Remote patient monitoring may not improve these 6 clinical outcomes, study suggests

A team led by researchers at the Los Angeles-based Cedars-Sinai Center for Outcomes Research and Education published a paper in NPJ Digital Medicine suggesting remote patient monitoring may not significantly improve some clinical outcomes.

For the study, the researchers reviewed 16 randomized controlled trials published in various journals that assessed the efficacy of using wearable biosensors, such as activity trackers, to improve select clinical outcomes. They evaluated the studies based on factors like sample size and confidence intervals.

The analysis revealed remote patient monitoring had no significant influence on the six clinical outcomes reported in the trials, which included body mass index, weight, waist circumference, body fat percentage, systolic blood pressure and diastolic blood pressure.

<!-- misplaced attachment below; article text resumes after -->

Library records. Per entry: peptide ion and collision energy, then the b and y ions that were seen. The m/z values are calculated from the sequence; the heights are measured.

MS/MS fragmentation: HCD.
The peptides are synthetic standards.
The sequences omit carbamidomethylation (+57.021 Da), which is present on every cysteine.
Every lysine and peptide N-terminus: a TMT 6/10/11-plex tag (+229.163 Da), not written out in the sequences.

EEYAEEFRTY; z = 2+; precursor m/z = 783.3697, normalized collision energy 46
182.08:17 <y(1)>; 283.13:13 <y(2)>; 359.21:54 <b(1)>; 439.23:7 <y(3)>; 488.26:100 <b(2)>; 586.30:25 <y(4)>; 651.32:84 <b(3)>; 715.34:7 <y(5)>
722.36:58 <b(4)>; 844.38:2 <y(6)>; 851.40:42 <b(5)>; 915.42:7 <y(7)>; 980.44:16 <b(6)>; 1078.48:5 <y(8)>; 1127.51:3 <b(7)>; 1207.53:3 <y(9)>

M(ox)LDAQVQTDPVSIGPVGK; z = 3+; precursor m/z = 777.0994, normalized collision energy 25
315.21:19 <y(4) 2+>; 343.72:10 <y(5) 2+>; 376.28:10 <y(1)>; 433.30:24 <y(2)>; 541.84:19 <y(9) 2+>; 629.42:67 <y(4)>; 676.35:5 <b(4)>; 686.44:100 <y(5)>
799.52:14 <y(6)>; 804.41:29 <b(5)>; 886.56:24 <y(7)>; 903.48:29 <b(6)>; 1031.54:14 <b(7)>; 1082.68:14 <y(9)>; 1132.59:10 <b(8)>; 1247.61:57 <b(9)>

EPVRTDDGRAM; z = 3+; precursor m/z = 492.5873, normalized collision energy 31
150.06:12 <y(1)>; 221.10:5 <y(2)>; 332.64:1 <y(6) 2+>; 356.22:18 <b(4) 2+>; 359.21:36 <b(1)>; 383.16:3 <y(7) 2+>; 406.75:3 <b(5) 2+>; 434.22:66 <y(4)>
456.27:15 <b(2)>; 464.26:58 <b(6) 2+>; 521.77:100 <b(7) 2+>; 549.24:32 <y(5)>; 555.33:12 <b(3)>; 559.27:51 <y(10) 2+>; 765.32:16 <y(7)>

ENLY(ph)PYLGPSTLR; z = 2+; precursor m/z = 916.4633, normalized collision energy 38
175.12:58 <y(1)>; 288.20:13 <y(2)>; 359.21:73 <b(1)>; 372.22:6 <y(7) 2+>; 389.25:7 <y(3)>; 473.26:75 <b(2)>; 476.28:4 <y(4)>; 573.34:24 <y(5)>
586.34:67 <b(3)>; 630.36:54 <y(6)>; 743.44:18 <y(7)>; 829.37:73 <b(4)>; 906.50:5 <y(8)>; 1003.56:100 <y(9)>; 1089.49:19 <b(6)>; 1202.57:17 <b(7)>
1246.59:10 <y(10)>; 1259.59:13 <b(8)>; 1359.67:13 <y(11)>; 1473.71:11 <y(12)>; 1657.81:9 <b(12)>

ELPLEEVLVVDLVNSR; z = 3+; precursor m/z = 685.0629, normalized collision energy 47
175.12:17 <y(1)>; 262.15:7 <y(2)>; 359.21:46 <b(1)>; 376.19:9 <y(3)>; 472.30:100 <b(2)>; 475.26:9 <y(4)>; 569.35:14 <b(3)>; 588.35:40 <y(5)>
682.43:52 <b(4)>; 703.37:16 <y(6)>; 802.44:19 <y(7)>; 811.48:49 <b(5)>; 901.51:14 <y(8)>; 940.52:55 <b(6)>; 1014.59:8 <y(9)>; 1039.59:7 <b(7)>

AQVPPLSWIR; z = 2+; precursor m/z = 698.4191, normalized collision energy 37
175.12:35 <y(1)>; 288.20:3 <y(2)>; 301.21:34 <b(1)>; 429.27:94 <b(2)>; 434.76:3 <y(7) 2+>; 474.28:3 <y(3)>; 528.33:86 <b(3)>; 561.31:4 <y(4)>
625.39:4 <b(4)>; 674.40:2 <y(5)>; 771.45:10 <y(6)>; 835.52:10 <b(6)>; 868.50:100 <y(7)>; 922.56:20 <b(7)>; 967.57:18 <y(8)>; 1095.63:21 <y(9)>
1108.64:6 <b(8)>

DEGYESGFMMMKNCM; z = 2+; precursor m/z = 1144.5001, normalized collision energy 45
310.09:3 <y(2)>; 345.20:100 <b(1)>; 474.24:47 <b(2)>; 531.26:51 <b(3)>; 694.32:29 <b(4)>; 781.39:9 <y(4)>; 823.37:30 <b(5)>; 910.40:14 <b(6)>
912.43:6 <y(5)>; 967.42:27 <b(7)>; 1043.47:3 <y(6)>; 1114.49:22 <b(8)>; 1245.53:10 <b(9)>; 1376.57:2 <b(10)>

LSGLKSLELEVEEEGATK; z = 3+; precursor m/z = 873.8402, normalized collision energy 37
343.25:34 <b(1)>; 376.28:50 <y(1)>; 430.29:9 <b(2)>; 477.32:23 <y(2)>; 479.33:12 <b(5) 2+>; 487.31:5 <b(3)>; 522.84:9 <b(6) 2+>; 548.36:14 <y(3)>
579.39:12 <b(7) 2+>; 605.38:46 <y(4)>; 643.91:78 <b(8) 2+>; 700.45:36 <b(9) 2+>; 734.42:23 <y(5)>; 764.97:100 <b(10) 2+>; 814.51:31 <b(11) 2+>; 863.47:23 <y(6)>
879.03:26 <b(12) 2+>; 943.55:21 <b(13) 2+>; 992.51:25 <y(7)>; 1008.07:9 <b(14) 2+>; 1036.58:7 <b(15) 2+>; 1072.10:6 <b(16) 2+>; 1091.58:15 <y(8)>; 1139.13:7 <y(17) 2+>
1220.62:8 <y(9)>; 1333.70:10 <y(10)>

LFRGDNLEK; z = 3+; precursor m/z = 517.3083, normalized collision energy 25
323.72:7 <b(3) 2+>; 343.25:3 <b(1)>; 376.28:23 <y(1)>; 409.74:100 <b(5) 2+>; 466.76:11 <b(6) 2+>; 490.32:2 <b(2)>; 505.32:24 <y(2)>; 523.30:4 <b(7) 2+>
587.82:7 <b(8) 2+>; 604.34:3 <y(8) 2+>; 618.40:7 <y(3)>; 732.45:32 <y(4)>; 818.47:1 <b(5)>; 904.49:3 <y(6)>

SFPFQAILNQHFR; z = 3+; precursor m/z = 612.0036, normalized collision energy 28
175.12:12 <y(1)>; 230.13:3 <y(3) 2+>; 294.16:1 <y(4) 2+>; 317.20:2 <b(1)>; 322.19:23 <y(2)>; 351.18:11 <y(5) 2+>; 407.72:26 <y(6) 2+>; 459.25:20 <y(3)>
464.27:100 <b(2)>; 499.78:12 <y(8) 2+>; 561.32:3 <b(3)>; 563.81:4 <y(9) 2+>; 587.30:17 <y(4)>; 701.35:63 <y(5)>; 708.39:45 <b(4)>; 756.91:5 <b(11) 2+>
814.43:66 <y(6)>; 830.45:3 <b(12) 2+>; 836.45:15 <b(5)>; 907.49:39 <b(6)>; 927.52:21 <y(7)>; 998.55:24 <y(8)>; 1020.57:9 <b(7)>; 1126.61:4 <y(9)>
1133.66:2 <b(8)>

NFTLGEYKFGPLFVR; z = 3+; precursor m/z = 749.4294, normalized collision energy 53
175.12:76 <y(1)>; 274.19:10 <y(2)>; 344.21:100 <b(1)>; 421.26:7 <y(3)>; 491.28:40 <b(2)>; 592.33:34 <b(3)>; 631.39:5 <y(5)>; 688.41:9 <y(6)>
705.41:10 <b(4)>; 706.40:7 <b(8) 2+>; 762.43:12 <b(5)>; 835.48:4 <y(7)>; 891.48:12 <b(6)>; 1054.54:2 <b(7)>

"We found substantial gaps in the evidence base that should be considered before implementation of remote patient monitoring in the clinical setting," the study authors concluded. They added interventions that used personalized coaching were most successful in achieving clinical outcomes.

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